My new E-Book has finally arrived!

Many thanks to the wonderful people at PHOTIGY ( – with their support, my long-awaited e-book on copyright is finally out into the world and on the virtual “bookstore shelf” here. Come check it out!

This book is different from most other books you will find out there. First, it is not just legal talk – and, to the most part, I tried to speak “plain English” and avoid the “big words” as much as practical. But that’s not what makes it different. The major difference is that this book is written by a photographer for photographers and it discusses things that are rarely covered in the volumes you will find on your local bookstore shelf: it talks about such things as whether your website is covered by copyright, how to submit your work to the US Copyright Office, how to set up the submission process in the way that it does not become a painful chore and many other things. It is a very practical guide and that’s why it is called a “Field Guide to Copyright”.

Please take a moment to take a look at the full book description and read the sample pages here. Enjoy the reading!

Alex Stepanov, Photographer


“Twice-cooked HDR” – Dealing with extreme contrast

I am sure you know what “twice cooked pork” is (if not – here it is). Basically, the pork is cooked once (boiled), then diced and cooked again (fried in the Wok). If you approach “cooking” the HDR image in the same way as cooking a dish, then it is only logical to try to cook different “ingredients” in different pots and then mix, slice and dice them just before serving the final dish to the table. At least, that’s what I attempted to do with the following image.

Final “twice cooked” HDR

The above image is the interior of the Memorial Church in Stanford, CA. Beside being quite interesting from the architectural point of view, it is also quite challenging to photograph because of the skylight in the cupola. On a sunny day (which is the most typical day in Stanford), the difference between the brightest part (skylight) and the darkest area (deep in the naves) can easily reach about 6 stops, which is not only outside of the physical capability of a single frame capture but also exceed the “plus/minus two stops” bracketing range of my Canon. So… to deal with the situation, I had to “cook” my image twice. Here’s how.

Gathering the ingredients

First, I took 6 frames with 1 EV step (as shown below). This particular location allows tripods (which is rather uncommon but since they do allow it, there was no reason not to take advantage of it).

Why six? Because it allows me to pull much more details in the shadows while keeping the noise in check. Also, the final image is not as “contrasty” as it would have been otherwise. Just for fun, I processed two HDRs using the same parameters – one with all six frames and the other one with only three (the brightest, the darkest and the “normal” one). The difference is fairly obvious:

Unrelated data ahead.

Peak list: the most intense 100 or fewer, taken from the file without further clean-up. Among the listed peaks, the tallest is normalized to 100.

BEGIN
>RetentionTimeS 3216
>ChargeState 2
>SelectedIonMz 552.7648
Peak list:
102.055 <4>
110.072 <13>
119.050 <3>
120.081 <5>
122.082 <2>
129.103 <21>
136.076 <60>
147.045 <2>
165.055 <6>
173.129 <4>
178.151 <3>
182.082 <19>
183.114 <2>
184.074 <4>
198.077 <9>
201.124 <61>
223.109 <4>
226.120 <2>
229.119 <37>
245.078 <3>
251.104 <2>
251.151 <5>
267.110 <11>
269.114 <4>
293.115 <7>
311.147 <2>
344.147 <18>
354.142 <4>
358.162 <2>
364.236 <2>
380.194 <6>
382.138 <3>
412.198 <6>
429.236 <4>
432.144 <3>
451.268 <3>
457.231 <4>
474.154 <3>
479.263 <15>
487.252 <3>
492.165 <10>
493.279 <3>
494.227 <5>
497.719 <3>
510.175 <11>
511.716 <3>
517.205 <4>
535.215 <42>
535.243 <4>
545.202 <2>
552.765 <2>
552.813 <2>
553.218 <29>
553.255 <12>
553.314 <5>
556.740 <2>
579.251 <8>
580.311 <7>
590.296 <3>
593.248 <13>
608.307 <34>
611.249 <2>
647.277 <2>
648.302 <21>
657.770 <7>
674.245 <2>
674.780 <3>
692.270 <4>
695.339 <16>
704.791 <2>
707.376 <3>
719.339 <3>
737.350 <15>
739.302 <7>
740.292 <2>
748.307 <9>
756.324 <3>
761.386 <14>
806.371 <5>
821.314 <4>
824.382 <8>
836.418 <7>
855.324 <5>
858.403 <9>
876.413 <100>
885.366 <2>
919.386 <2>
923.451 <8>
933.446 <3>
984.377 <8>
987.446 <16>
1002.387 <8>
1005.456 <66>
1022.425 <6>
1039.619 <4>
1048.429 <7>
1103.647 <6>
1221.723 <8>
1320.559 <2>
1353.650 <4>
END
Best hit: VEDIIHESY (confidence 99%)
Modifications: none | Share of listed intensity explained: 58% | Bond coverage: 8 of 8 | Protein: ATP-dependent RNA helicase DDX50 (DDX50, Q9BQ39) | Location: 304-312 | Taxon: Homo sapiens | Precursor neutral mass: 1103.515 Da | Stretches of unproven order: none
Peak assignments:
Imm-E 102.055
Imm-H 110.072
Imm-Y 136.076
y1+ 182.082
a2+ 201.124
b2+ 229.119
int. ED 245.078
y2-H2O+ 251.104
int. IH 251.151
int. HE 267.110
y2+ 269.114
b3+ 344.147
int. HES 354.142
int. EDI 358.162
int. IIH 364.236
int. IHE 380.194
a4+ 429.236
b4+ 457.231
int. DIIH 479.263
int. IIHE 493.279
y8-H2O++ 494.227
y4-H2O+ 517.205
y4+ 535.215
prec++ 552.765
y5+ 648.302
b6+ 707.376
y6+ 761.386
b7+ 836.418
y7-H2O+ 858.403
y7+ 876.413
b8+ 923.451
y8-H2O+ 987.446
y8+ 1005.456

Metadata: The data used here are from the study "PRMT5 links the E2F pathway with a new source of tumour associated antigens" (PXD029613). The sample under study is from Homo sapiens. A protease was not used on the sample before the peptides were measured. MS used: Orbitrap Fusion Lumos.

Cooking the “ingredients”

Now that we have the raw frames, let’s take a brief look at them. Almost immediately, we see that the skylight is almost entirely blown out except for the two darkest frames, and the light ones have some considerable halo around the skylight (and the dome in general). It is fairly obvious that we will need two different sets of parameters to deal with the skylight (and the dome) vs. the interior of the church and the naves. So I got into my “digital kitchen” and started cooking. For HDR processing, I almost exclusively use Photomatrix, which gives me quite a bit of control.

First, I wanted to get a good “base” image with details in shadows. I didn’t care much if the skylight didn’t look good, I just wanted to have as much details in the shadows as I could get without getting too much noise and without creating those ugly “HDR-ish” halos. For the curious, on the left you can see my parameter settings in Photomatrix (I use version 4.2.2). As you can see, I went rather conservatively on the Midtones Adjustments and Saturation. This parameter set resulted in the “base” image below. Not too bad overall, I can see quite a bit of details in the shadows; the contrast is quite low but it does not bother me all too much because the overall image is usable and it is much easier to increase contrast than to decrease it. Also, I am thoroughly unimpressed with the look of the dome – much as expected.

Now that we have the base, let’s go back and “cook” another HDR, this time emphasizing the dome and the skylight. I loaded the source frames back into Photomatrix and dialed in the same parameters, then started playing with the sliders, increasing the contrast and decreasing the highlight brightness. After a short while, I had the following image – my second part for the upcoming “dish”:

As you can see, the details in the shadows took considerable turn to the worse but the dome looks much better now!

Well, now that we have the ingredients, let’s mix them and serve the dish! Here we leave Photomatrix and jump into Photoshop.